Growing out of my Feral and Invasive Pigments project, Feral Hues on Estuarial Fill brings this practice home to the bioregion I’m rooted in: Mohican land in the heart of the Mahicanituck/Hudson River Watershed. This project page is designed to complement the book Feral Hues: A guide to painting with weeds, released Publication Studio Hudson in March 2023 (and also available from me). The palette I used for the paintings below is made from plant parts collected across a year of research and fieldwork along the post-industrial waterfront of current-day Hudson, New York. From December 2021 to November 2022 (with support from Basilica Hudson and Toolshed), I investigated the weedy plant communities who green land known as the “South Bay.” Part of the Hudson River Estuary (the portion of the river that experiences tidal flows from the ocean) this former marshland was filled to accommodate commerce and industry along the river’s edge (pdf). This manufactured land, built with soil dredged from the river and construction debris, is predicted to flood again in the future as sea levels rise.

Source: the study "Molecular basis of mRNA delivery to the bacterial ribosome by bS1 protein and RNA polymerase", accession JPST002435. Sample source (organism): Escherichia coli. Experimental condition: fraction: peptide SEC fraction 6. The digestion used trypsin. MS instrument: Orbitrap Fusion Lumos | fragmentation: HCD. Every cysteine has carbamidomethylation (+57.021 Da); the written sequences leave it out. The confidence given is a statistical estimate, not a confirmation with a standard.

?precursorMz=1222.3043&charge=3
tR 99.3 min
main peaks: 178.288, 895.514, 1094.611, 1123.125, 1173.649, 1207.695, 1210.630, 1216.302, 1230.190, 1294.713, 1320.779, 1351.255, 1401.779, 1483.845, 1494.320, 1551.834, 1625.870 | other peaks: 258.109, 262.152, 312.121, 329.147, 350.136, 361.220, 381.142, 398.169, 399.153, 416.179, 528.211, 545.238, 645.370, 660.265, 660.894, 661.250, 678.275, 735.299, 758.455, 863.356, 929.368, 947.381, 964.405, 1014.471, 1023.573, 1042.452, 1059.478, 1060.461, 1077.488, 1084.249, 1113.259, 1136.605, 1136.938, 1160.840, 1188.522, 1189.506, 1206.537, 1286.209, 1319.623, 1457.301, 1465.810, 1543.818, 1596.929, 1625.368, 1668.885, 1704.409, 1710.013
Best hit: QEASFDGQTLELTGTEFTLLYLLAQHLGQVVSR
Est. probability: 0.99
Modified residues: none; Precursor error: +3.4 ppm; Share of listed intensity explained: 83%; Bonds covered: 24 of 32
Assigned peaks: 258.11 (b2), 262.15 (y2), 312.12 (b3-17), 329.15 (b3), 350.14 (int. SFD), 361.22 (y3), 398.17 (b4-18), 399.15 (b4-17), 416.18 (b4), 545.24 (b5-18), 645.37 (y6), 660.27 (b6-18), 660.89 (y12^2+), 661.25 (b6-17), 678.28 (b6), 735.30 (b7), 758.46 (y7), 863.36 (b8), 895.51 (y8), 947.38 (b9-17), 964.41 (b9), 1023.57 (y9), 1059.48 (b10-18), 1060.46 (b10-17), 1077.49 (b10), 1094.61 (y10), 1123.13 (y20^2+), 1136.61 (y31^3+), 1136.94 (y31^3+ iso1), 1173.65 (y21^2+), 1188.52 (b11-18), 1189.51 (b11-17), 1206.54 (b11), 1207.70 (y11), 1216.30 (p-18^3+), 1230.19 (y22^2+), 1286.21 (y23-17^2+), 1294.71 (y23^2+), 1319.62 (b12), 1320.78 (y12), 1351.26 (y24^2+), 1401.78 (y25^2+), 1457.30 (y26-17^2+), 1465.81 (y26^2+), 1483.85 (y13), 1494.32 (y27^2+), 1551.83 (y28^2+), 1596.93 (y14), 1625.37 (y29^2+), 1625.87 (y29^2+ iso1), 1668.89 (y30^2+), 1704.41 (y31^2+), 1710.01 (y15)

I used colors in the palette above to create several paintings. The one below takes its shape from the municipal boundaries of current-day Hudson. Embedded in the street grid and shoreline are portraits of the feral plants who green the city’s margins, sidewalk cracks, and abandoned infrastructure.
While blending and layering hues generates metaphorical and physical complexity that feels appropriate to representing the complex ecosocial systems we’re embedded in, I also get a lot of pleasure from analyzing an appreciating the individual plant pigments on their own. The chart below lays out the range of variations provided by the thirteen plants I worked with for my South Bay palette, while the burst palette painting below that allows them to blend both visually and physically without representing a specific shape or geopgraphy.